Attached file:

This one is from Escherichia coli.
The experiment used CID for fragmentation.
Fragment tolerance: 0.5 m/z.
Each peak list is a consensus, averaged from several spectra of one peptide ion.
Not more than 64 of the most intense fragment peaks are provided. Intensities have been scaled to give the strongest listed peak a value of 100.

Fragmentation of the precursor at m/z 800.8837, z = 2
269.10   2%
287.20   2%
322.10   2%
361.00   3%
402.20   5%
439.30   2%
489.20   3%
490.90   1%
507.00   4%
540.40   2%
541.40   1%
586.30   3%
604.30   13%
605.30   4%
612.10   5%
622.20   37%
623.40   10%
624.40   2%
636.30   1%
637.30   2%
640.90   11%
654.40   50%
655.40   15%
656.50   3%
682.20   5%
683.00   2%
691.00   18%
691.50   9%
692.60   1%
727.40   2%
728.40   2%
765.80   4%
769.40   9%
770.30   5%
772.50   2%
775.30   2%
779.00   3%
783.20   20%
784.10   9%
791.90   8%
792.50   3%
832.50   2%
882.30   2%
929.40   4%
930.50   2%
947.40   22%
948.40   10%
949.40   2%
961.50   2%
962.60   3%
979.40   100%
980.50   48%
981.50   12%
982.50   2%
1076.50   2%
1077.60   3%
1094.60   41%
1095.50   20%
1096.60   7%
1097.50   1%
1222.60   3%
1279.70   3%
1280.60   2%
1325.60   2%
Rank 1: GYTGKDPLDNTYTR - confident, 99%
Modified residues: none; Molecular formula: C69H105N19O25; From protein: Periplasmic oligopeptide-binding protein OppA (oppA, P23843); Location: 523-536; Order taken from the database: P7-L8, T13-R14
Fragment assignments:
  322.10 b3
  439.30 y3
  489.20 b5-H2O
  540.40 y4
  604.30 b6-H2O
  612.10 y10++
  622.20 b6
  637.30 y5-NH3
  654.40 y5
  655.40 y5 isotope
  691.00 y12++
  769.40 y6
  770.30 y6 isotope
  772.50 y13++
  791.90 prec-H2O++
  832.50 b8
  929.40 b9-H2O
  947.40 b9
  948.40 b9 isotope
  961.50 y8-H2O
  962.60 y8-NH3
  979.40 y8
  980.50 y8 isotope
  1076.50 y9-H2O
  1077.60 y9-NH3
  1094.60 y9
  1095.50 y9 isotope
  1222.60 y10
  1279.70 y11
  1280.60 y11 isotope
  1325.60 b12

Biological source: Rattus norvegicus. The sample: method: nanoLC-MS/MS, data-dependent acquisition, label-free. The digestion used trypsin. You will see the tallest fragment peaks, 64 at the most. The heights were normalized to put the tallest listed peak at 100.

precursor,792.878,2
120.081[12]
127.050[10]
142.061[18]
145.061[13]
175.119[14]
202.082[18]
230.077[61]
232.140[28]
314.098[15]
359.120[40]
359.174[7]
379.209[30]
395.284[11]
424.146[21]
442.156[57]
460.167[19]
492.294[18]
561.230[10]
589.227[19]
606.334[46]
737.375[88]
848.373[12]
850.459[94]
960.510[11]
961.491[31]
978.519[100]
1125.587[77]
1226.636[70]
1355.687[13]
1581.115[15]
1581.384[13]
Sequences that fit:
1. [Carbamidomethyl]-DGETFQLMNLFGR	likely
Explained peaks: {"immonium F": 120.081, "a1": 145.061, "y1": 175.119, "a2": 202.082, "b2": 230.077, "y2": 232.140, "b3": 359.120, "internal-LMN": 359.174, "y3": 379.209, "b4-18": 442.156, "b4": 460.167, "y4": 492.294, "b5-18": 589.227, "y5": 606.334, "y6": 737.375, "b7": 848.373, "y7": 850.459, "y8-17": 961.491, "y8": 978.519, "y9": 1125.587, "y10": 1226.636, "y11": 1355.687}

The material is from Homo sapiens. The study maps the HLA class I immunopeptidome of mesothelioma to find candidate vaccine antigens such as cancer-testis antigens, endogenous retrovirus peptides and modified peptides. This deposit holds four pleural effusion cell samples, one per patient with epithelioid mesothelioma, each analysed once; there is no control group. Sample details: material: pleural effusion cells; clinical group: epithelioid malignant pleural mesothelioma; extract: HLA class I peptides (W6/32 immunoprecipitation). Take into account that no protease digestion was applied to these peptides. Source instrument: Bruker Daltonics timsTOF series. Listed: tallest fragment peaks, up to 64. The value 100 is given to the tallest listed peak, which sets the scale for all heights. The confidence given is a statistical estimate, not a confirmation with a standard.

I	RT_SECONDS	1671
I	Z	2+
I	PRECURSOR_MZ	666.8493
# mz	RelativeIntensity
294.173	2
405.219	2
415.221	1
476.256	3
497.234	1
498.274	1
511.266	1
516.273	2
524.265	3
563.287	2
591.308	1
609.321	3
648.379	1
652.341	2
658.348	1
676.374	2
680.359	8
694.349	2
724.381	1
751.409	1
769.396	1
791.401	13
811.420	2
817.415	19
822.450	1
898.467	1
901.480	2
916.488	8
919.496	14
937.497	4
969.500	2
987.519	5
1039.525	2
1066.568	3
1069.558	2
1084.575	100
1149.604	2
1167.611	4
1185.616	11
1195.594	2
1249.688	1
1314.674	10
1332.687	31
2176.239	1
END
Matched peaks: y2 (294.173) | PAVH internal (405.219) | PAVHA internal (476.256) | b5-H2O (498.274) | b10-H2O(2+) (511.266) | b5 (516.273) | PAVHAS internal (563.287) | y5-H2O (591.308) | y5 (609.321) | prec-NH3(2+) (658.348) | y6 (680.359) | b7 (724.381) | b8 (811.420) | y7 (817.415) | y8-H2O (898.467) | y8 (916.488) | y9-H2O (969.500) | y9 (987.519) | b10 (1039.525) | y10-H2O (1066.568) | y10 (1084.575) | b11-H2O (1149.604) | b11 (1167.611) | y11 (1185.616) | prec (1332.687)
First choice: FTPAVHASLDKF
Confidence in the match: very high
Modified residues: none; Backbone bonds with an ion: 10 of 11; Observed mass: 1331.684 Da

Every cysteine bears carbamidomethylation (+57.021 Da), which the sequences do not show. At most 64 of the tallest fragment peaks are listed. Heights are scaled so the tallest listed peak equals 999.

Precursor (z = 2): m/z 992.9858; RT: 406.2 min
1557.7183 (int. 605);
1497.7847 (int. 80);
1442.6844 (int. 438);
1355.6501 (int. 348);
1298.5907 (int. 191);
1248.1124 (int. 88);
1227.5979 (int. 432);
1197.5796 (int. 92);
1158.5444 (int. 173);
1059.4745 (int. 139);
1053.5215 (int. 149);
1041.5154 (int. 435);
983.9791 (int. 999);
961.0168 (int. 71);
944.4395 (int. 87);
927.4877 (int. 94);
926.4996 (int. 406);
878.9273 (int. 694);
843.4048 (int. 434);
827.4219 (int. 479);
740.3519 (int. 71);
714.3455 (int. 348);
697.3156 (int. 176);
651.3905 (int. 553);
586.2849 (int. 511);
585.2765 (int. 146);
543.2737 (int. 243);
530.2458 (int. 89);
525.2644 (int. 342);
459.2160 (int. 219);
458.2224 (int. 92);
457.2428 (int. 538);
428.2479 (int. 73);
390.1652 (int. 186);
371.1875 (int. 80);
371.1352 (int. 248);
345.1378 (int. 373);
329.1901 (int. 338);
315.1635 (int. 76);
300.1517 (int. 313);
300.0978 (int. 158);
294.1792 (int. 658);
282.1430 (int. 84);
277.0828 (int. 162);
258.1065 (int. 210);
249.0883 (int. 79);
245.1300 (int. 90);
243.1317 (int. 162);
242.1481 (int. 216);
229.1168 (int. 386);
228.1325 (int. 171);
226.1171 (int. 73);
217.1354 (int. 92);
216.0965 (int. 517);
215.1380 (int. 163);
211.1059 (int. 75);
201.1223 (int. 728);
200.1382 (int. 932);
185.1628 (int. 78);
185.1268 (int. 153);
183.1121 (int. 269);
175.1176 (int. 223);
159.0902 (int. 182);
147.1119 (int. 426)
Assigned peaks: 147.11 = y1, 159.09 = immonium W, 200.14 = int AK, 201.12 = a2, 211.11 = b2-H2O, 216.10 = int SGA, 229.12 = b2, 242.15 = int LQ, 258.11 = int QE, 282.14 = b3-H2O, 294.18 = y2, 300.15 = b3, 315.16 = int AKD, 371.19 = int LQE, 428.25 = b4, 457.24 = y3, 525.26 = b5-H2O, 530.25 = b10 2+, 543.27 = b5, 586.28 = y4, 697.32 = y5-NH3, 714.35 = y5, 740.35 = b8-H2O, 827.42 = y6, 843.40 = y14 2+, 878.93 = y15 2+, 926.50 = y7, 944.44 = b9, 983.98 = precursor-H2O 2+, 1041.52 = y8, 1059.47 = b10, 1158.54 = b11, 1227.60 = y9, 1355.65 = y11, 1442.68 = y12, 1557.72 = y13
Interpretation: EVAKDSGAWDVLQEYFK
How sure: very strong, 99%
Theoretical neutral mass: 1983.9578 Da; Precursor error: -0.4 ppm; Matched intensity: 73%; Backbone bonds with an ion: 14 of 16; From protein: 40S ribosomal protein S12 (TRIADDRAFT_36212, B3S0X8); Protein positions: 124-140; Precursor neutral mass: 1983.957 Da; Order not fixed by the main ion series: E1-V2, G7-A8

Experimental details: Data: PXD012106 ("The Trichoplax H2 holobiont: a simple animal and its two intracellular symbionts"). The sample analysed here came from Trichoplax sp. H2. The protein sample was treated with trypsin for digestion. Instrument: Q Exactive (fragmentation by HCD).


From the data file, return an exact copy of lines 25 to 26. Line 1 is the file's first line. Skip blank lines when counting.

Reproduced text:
636.30   1%
637.30   2%